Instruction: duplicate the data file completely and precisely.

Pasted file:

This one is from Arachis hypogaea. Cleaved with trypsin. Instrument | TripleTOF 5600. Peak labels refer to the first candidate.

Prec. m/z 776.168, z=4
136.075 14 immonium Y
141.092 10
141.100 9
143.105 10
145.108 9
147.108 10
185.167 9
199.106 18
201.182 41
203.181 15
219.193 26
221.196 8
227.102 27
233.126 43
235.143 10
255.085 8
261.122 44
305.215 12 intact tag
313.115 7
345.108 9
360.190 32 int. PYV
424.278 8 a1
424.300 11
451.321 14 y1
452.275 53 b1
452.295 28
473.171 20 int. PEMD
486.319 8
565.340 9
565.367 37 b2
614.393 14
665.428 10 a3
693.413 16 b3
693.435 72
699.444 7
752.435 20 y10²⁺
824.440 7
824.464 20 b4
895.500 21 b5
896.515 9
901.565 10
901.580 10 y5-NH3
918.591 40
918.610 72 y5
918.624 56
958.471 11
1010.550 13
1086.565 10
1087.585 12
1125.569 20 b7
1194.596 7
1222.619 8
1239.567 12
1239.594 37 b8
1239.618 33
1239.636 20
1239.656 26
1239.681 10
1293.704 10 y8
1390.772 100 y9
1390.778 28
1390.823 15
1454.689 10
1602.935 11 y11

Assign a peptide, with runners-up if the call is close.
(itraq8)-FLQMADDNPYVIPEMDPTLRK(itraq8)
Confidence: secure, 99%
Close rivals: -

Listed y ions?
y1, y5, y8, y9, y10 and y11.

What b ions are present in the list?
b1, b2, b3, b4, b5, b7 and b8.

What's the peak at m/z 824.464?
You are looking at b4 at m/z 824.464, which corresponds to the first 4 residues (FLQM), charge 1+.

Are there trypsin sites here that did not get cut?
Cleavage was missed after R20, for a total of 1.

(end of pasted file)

This one is from Arachis hypogaea. Cleaved with trypsin. Instrument | TripleTOF 5600. Peak labels refer to the first candidate.

Prec. m/z 776.168, z=4
136.075 14 immonium Y
141.092 10
141.100 9
143.105 10
145.108 9
147.108 10
185.167 9
199.106 18
201.182 41
203.181 15
219.193 26
221.196 8
227.102 27
233.126 43
235.143 10
255.085 8
261.122 44
305.215 12 intact tag
313.115 7
345.108 9
360.190 32 int. PYV
424.278 8 a1
424.300 11
451.321 14 y1
452.275 53 b1
452.295 28
473.171 20 int. PEMD
486.319 8
565.340 9
565.367 37 b2
614.393 14
665.428 10 a3
693.413 16 b3
693.435 72
699.444 7
752.435 20 y10²⁺
824.440 7
824.464 20 b4
895.500 21 b5
896.515 9
901.565 10
901.580 10 y5-NH3
918.591 40
918.610 72 y5
918.624 56
958.471 11
1010.550 13
1086.565 10
1087.585 12
1125.569 20 b7
1194.596 7
1222.619 8
1239.567 12
1239.594 37 b8
1239.618 33
1239.636 20
1239.656 26
1239.681 10
1293.704 10 y8
1390.772 100 y9
1390.778 28
1390.823 15
1454.689 10
1602.935 11 y11

Assign a peptide, with runners-up if the call is close.
(itraq8)-FLQMADDNPYVIPEMDPTLRK(itraq8)
Confidence: secure, 99%
Close rivals: -

Listed y ions?
y1, y5, y8, y9, y10 and y11.

What b ions are present in the list?
b1, b2, b3, b4, b5, b7 and b8.

What's the peak at m/z 824.464?
You are looking at b4 at m/z 824.464, which corresponds to the first 4 residues (FLQM), charge 1+.

Are there trypsin sites here that did not get cut?
Cleavage was missed after R20, for a total of 1.